If you read the media reports, you would know that like most things that go wrong these days––from power shortages to slow economic growth––the blame is tossed at the door of the Ministry of Environment and Forests (MoEF). In fact, a popular news weekly which took up the power crisis two weeks in a row  blamed the “activist friendly MoEF policies”, since "Clearances for projects are a problem". In the same weekly's next issue, it listed, among ways to tackle power situation, doing away with forest clearances. If only the media––and not just this particular newsmagazine––dug deeper to ferret out the real issues instead of repeating the rhetoric.
First, I will quote ad verbatim a clarification from the MoEF on some of the projects that are said to be blocked: “NTPC Bijapur, Karnataka, is said to have been stalled due to lack of environmental clearance (EC). The fact is EC was granted on 25 January 2012.  Essar, Madhya Pradesh, is said to have been stalled due to lack of EC, but EC was granted  on 20 April 2007. The same applies to Reliance Power Chitrangi, MP, where EC was granted on 28 May 2010.” The Essar plant is already in operation, although, do note––final Forest Clearance  for both these projects is still pending.
One could go into why the plants have started operations without mandatory clearances, thereby circumventing  the law of the land or the largesse of the MoEF in granting clearances but that is another debate and let’s not get distracted. Instead, I would focus on a study done by Centre for Science and Environment which should put to rest the contention about 'green hurdles' causing the power crisis. The study explains that the 11th and 12th  Five Year Plans target 1,50,000 MW of additional thermal power capacity to be created and set up by 2017. In the period of five years until August 2011, clearances were granted for 210,000 MW of thermal power capacity. Do your math––it’s 60,000 MW more than what has been proposed till 2017. The study  threw up another shocker––thermal power capacity built in the same period is 32,394 MW. So, why are new projects beating down the MoEF door, when cleared projects are not being built?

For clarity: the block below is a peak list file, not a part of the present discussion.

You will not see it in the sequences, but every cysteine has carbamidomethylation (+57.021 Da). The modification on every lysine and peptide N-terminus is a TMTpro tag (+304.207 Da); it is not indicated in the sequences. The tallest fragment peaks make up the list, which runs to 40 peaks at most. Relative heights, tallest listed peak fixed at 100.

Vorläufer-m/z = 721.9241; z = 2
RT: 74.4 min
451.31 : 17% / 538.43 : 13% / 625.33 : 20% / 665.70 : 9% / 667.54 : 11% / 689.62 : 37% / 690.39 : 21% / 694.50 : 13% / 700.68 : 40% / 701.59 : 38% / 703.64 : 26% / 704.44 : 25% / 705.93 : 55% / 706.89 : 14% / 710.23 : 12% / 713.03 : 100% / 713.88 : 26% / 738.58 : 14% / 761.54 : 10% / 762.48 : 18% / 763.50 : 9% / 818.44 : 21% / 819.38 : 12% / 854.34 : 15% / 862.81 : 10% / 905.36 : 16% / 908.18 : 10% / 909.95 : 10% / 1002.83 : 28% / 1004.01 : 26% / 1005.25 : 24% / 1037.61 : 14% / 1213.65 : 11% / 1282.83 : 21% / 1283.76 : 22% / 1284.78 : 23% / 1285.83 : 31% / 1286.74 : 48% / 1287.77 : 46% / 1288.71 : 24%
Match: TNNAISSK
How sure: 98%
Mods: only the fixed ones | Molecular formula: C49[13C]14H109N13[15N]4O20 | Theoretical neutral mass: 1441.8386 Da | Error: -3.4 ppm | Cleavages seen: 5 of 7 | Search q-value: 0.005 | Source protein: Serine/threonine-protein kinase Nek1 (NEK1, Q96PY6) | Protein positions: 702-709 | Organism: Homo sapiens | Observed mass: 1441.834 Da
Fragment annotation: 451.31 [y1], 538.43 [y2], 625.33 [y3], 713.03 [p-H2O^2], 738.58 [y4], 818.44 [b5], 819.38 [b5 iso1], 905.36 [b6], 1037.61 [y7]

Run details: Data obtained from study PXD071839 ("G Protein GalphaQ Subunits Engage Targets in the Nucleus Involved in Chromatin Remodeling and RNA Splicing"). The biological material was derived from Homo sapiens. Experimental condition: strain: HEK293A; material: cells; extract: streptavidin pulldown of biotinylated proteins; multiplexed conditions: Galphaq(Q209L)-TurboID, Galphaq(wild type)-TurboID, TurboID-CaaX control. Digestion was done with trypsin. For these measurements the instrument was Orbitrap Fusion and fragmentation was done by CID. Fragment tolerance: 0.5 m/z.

Let’s talk coal––we hear that its shortage has brought the economy to its knees. Hence, say the growth pundits: let’s cut the remaining forests down and dig for the coal beneath. I cite a recent article in a prominent English daily authored by a former bureaucrat: “We can’t let environmental precautionism be converted into environmental ‘talibanism’. India’s first priority must be taking care of the energy needs of its people, rather than taking care of sundry animals. Thus mining must be allowed and reforestation can be done, hand-in-hand, in other areas to make up for the lost cover.” I will not even bother to trash such ill-informed writing––with conservation being dismissed as 'taking care of sundry animals' and natural, old growth forests-eco-systems equated to planting of trees, lest I digress again. The BK Chaturvedi committee (August 2011) had recommended that coal mining projects should be given automatic clearance, with exceptions only for projects in “dense” forest areas.  But, will that solve the coal crisis?